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Water floods Vanderyacht Park in Ferndale. // Photo courtesy of the City of Ferndale

By Izzie Lund

Residents of Sumas, Everson and Nooksack are uniting in the wake of damaging floods that occurred during the weekend of Jan. 31.

The flood started in Everson as the Nooksack River overflowed and made its way towards Nooksack and Everson, Kyle Christensen, mayor of Sumas, said. 

No one was hurt in the flood, but there was extensive property damage, with at least 26 houses and 10 businesses, in Sumas, reporting water damage, Christensen said. He said that Whatcom County is still assessing the damage and does not have official numbers as of the time of publication. 

Ferndale was also flooded, but not to the same extent, Riley Sweeney, communications officer for the city of Ferndale, said. 

John Gargett, deputy director of Whatcom County’s emergency management department, said during a public meeting on Saturday, Feb. 8 that the U.S.-Canada border at Sumas was closed for a period of time because cars were not able to drive through the flooded streets. 

100 to 150 roads were closed countywide during the flood, Gargett said. 

People could not get home due to road closures and had nowhere to go, said Sumas resident Teresa Sanders.

“By the time I got up, I couldn’t even get out of my street,” Sanders said. “The whole street was flooded. How can someone deal [when they say] ‘I’m homeless, I have nothing?’”

Sanders said that her neighbors woke up to their furniture floating and they had to evacuate to a hotel in Bellingham. She said that the family’s teenage daughter does not have a bed to sleep in. 

“It was heartbreaking to see a family lose everything in just a moment,” Sanders said. 

Sumas resident Anthony Bowen said his wife and two-year-old son were forced to leave their house while he stayed to salvage anything he could from the rising flood water. 

Bowen said that the house had minimal flooding and only some damage, but that his shop was completely flooded with over 20 inches.

“I have a security camera in the shop,” Bowen said via Facebook message. “The water got deep enough [that] wooden shelves tipped over. The insurance adjuster said that 12 [inches] can lift a fully loaded fridge or freezer.”

The Nooksack River flood devastates a Sumas neighborhood. // Photo courtesy of Anthony Bowen

City officials called the Sumas Advent Christian Church and asked them to open as an emergency shelter, Pastor Carl Crouse said. 

Six to eight people spent the night in the church, Crouse said. He went on to say that the church made breakfast, collected clothes and blankets and did their best to support the community. 

The Red Cross also assisted during the flood by passing out cleanup kits to help people clean their homes, the city of Sumas said on its Facebook page.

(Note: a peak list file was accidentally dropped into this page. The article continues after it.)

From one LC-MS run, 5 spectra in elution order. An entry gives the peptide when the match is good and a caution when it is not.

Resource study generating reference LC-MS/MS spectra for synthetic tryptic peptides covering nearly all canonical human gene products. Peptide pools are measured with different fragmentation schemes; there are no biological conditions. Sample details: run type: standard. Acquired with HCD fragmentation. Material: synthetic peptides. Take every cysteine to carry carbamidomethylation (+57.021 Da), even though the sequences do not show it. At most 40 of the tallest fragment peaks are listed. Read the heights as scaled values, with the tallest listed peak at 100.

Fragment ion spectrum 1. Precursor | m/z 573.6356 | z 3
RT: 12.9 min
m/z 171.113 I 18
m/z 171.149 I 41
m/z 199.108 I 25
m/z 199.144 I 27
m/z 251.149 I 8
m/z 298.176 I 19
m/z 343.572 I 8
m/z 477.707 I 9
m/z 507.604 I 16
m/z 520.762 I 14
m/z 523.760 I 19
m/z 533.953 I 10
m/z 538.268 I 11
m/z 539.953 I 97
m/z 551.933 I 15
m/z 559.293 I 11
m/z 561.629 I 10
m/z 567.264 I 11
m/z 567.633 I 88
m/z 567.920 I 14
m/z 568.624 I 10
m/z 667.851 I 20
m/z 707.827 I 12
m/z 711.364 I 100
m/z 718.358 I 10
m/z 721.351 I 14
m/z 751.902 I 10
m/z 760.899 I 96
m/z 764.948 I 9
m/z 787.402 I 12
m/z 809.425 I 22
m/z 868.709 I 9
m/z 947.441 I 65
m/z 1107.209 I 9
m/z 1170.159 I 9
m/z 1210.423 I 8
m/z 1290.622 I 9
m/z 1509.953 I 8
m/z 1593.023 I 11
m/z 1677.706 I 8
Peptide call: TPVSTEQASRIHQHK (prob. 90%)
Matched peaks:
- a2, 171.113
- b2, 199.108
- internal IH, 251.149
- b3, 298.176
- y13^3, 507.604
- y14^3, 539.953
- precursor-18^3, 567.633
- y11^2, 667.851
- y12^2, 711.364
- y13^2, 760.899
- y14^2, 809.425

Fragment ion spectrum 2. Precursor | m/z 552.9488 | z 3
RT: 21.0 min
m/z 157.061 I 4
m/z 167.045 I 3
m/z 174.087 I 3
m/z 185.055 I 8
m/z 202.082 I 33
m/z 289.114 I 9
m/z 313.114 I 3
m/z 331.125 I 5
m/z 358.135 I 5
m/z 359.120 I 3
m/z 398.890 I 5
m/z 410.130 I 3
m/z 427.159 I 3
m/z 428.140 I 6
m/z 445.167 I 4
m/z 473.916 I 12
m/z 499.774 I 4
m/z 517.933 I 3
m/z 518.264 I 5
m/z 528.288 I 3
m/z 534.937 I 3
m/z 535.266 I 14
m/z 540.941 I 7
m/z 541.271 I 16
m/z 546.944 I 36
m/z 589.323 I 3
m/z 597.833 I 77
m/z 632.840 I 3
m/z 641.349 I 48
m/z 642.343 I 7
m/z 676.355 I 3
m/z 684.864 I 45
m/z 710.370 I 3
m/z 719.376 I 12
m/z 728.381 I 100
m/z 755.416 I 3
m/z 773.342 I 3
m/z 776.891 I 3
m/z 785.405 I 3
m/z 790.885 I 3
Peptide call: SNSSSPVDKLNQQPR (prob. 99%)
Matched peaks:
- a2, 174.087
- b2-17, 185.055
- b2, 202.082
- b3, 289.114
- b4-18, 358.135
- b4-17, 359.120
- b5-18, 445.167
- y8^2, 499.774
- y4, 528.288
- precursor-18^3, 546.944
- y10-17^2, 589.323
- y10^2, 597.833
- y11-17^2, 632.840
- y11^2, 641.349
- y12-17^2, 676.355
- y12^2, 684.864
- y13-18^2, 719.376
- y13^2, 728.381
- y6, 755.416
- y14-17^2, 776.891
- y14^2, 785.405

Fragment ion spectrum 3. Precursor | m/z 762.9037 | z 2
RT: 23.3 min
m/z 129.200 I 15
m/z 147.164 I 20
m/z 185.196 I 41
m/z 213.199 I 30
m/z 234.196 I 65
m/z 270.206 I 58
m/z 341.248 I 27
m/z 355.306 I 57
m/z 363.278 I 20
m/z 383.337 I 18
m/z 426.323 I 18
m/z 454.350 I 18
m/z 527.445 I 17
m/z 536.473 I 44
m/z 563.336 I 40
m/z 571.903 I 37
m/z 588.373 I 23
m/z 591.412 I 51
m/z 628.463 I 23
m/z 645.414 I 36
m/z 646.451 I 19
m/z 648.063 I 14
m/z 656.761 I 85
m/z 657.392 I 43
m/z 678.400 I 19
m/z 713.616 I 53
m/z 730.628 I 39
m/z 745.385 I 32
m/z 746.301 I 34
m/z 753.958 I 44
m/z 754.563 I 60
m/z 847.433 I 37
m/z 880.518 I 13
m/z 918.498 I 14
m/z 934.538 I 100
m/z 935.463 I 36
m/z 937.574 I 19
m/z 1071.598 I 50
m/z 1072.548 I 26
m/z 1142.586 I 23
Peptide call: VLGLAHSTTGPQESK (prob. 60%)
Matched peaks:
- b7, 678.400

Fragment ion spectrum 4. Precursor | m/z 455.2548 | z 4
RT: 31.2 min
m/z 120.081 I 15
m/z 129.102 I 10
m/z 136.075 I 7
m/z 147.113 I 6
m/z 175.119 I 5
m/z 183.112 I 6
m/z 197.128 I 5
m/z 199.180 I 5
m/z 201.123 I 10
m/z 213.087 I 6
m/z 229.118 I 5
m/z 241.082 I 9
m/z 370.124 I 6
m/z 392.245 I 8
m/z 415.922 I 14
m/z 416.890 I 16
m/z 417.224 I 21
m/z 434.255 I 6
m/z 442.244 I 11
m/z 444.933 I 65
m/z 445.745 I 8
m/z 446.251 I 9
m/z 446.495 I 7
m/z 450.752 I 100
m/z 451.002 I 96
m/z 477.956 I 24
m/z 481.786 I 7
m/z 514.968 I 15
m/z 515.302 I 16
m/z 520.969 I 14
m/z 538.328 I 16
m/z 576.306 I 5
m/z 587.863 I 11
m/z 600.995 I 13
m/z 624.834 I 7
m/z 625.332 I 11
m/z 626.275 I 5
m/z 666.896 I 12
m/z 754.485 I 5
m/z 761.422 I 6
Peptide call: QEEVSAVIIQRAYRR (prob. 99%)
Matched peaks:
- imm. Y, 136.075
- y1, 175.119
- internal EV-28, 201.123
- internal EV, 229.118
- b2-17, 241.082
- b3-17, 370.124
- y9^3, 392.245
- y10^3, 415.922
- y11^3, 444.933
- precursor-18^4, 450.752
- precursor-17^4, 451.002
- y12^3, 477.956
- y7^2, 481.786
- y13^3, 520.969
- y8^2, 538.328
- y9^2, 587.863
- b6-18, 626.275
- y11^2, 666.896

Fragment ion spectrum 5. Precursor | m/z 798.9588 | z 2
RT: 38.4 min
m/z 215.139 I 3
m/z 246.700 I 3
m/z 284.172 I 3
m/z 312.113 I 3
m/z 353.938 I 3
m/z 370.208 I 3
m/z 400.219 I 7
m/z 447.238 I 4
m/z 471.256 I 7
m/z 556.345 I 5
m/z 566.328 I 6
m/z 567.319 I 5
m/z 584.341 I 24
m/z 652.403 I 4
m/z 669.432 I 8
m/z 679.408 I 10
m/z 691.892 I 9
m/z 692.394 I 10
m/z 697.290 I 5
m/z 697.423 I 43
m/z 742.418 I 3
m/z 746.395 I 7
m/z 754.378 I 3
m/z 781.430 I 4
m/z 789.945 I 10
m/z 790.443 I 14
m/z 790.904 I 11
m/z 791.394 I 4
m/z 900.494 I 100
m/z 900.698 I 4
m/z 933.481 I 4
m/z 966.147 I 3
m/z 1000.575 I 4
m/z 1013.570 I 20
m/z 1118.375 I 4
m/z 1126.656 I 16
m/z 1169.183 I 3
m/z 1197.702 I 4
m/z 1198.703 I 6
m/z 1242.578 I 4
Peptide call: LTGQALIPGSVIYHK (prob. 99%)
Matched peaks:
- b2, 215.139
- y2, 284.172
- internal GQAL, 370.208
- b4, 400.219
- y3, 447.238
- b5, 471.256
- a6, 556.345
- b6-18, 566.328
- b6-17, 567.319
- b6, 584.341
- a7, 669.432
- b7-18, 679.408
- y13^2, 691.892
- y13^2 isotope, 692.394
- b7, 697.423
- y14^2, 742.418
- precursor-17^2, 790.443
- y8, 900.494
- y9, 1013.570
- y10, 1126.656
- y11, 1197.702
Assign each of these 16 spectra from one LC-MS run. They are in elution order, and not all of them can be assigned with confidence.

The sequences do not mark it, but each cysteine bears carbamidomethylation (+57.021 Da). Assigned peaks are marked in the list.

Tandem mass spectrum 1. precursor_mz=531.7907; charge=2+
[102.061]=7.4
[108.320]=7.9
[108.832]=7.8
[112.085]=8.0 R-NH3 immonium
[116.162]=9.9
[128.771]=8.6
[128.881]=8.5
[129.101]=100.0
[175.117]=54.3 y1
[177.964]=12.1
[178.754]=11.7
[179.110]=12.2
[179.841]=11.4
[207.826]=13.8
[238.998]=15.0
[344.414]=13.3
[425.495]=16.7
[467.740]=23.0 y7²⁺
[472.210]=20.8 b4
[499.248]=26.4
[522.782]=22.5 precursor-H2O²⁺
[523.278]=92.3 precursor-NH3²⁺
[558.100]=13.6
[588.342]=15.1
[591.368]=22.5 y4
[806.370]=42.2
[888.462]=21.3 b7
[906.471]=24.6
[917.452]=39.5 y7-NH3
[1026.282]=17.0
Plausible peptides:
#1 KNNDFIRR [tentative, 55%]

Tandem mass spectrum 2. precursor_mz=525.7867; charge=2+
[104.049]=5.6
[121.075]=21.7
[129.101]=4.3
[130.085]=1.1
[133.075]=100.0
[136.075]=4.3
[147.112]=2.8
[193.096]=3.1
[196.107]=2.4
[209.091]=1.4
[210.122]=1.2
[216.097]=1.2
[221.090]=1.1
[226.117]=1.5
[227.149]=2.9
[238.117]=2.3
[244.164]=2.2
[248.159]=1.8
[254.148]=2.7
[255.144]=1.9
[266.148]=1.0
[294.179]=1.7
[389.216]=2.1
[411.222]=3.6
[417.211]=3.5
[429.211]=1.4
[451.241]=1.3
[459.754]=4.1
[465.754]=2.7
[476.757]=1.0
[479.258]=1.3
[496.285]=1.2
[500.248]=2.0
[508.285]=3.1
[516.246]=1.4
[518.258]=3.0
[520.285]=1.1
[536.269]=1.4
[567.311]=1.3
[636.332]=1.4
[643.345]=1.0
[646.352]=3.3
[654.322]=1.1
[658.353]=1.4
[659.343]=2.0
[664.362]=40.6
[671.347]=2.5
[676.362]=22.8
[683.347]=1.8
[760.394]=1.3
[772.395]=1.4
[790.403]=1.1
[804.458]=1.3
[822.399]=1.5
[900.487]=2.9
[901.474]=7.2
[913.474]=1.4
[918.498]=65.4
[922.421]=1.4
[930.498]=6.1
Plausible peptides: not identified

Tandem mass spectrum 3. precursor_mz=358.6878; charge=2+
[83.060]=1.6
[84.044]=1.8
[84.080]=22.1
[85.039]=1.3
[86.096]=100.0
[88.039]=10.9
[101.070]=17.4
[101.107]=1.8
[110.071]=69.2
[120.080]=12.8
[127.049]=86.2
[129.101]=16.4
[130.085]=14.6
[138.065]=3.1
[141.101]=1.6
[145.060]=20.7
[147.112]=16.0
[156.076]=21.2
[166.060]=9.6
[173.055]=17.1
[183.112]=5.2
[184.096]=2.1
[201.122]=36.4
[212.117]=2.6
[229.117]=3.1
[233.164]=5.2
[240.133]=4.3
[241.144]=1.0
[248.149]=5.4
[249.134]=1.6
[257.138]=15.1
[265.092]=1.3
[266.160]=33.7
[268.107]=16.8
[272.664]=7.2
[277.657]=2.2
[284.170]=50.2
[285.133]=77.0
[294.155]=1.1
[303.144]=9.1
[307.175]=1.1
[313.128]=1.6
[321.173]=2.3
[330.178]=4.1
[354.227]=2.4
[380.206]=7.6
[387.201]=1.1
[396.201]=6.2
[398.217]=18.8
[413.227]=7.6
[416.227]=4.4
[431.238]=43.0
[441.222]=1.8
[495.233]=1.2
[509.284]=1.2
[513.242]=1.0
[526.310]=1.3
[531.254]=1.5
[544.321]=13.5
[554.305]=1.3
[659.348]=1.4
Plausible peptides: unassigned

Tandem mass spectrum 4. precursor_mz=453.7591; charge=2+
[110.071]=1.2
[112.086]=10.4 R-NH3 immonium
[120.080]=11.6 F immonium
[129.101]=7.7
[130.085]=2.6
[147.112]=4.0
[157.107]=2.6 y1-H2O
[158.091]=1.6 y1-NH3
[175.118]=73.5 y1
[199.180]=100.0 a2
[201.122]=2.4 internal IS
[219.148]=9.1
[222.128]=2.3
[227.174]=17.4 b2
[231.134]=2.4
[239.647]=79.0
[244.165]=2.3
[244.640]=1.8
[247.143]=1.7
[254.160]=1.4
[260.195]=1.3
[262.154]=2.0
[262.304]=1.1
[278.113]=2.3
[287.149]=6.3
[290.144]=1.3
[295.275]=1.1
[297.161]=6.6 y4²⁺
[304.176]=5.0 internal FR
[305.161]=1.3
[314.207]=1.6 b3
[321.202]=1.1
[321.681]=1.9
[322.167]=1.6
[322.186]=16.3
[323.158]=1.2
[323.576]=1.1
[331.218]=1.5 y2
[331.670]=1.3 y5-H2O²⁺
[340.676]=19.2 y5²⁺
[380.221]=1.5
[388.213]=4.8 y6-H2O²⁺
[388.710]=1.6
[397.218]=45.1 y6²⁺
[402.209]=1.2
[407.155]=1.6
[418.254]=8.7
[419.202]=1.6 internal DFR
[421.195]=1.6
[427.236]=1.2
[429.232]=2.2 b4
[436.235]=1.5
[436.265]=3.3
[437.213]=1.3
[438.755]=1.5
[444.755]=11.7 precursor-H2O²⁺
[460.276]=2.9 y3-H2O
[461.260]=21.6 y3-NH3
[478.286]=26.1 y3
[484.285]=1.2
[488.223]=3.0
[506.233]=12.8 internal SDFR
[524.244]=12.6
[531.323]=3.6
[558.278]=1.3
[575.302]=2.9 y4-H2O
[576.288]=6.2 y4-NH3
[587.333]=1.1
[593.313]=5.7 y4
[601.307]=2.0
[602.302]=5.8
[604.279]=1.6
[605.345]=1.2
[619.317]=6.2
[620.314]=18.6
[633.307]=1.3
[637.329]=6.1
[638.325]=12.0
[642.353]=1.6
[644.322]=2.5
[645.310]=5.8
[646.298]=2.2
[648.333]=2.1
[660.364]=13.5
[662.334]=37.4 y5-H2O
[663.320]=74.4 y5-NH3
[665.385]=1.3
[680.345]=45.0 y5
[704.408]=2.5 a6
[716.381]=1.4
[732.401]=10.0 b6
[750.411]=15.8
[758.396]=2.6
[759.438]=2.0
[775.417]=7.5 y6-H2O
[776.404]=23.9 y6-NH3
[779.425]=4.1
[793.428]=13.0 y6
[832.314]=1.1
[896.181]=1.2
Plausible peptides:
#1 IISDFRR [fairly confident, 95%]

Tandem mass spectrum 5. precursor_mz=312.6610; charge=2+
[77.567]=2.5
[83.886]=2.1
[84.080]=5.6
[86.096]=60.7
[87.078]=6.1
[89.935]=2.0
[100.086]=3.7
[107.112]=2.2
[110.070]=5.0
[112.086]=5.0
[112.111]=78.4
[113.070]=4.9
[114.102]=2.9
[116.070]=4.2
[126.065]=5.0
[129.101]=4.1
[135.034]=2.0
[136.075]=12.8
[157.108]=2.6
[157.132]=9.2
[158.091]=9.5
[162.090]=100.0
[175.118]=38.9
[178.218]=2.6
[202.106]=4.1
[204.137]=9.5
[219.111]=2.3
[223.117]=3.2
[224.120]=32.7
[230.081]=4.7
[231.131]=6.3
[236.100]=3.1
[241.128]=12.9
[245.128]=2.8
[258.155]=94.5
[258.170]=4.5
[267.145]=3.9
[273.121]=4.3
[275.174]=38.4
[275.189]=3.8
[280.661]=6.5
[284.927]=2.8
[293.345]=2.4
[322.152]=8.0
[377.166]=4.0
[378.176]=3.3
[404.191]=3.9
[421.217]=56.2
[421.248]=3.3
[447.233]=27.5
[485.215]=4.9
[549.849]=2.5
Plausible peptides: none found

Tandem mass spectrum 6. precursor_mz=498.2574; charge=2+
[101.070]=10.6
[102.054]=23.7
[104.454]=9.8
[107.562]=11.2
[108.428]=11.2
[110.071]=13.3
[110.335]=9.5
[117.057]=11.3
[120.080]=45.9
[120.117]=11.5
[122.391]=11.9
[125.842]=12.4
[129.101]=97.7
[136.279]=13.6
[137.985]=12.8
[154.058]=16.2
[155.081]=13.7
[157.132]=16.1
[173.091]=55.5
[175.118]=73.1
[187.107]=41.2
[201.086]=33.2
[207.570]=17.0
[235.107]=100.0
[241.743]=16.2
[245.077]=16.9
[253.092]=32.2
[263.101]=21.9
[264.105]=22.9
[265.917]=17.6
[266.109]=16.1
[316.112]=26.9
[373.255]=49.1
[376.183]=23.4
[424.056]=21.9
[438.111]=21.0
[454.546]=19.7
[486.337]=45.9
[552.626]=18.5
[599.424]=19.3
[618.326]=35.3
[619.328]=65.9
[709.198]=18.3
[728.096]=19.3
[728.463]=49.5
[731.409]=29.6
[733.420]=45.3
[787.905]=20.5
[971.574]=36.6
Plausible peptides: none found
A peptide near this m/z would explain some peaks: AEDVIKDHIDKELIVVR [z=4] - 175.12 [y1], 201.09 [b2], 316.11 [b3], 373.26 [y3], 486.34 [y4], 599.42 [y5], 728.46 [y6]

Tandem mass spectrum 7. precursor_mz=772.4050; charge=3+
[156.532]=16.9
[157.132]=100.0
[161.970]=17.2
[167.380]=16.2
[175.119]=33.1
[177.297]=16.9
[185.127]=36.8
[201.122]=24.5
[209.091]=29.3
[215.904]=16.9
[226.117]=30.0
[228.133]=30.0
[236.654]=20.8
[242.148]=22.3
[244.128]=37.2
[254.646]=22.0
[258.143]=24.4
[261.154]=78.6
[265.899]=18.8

Team Rubicon, a nonprofit disaster relief organization, went to damaged houses and performed services such as removing carpet and bringing broken belongings to the curb for pickup, the Facebook page said.

Not only were medical service organizations and charities on full alert, but county and state executives also responded. 

Whatcom County Executive Satpal Sidhu issued an emergency proclamation just before the flood on Jan. 31, allowing emergency officials to react more quickly. 

Gov. Jay Inslee declared an emergency for 19 counties across the state, including Whatcom County, on Wednesday, Feb. 5 due to natural disasters, according to the governor’s website.

The county is now trying to get state and federal assistance to help with flood damage, Gargett said. He said that the first step in securing assistance is to report all of the damage.

“If you think you’ve only got $250 in damage, that is just as important as $250,000 in damage,” Gargett said. “Even if it’s only a couple hundred dollars in damage, please report that so that we can build the picture and seek as much assistance as possible.”

The levees in the Nooksack River did not break and cause the flood, Gargett said. 

High rain levels and climate change most likely played a crucial role in the flood, according to Robert Mitchell, a geology professor at Western. 

“Not only is rain falling, [but] the rain falling on lower elevations can melt that snow so it increases the amount of water,” Mitchell said. “So, that can increase the volume of water that enters the stream.” 

Climate change has also caused temperatures to drive up and melt glaciers on Mount Baker, Mitchell said. He went on to say that melting glaciers bring sediments into the river, and as sediment builds up, it decreases the amount of water that the river can hold and makes it more likely to flood. 

According to Mitchell, floods will most likely become more frequent in the future due to climate change.

Christensen identified himself as a strong supporter of dredging the river, which would involve scooping mud, weeds and sediments out with buckets or a net. He said that getting rid of unnecessary sediment would prevent these kinds of floods from happening again. 

Christensen said that he hopes to bring up the issue of dredging to the community in the near future.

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